Lack of Sleep is a Cause of 18-Wheeler Accidents
On behalf of Tylka Law Firm and Mediation Center posted in Truck Accidents on Thursday, September 8, 2016.
Two factors drive independent truckers: they are paid by the load and they are paid for timely deliveries. With variables like traffic and road conditions, a drive from Galveston to Austin, scheduled for four hours, could take six. The driver, to save face, may speed or cut back on rest to stay on track.
Drowsy driving is dangerous, with reduced sensory awareness and response time that increases the risk of an accident. Collisions involving trucks often have serious consequences.
Trucker fatigue is a real problem
In 2014, the maximum hours for a driver were reduced from 82 to 70 hours per week, still far beyond the standard 40-hour workweek expected in most industries. The New York Times reports of disparate statistics involving fatigued truck drivers, but the numbers range from just 2 percent of accidents, based on official police reports, up to 13 percent in a government study. An older report by the National Transportation Safety Board, found 31 percent of truckers who died in crashes were fatigued, which showcases that a tired truck driver is a dangerous truck driver, to him or herself and to others on the road.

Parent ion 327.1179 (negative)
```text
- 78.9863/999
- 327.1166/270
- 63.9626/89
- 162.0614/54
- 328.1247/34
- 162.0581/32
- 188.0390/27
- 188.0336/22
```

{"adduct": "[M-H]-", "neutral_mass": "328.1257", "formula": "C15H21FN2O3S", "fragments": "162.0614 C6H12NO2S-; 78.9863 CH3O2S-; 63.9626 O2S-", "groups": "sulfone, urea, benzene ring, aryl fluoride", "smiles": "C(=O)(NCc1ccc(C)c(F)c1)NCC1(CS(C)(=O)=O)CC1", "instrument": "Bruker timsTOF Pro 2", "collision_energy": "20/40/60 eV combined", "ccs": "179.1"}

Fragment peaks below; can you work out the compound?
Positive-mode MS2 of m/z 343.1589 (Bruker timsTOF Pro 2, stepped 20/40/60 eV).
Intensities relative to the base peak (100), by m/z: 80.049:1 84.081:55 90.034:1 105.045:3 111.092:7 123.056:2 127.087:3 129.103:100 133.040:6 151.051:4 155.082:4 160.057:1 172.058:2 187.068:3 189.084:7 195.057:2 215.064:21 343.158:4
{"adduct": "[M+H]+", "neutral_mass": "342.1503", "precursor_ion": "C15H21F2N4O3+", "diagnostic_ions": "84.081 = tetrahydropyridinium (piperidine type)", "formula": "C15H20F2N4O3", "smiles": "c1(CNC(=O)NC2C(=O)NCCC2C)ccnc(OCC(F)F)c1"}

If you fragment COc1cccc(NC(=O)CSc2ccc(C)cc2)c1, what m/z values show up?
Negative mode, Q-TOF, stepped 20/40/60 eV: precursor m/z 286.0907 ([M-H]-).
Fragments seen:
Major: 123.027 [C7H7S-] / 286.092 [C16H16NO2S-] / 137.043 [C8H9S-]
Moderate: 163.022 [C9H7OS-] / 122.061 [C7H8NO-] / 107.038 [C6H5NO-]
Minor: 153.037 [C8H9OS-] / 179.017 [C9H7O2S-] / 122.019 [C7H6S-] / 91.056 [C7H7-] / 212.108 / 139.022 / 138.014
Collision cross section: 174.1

Statistics don’t tell the full story
The numbers in those studies underestimate because drivers, by admitting sleep deprivation, admit fault. It is difficult to prove that a driver was sleeping without an admission. In individual investigations, cell phone records and highway receipts have found differing times than a trucker’s log book. Truck drivers follow orders from their employers, and sometimes dispatchers or management seek profits over safety.
Although rules are in place to keep drivers from being overworked or skipping sleep, many logs are easy to manipulate and it becomes an honor system that a driver will take the required rest stops and be aware enough to drive his or her rig safely.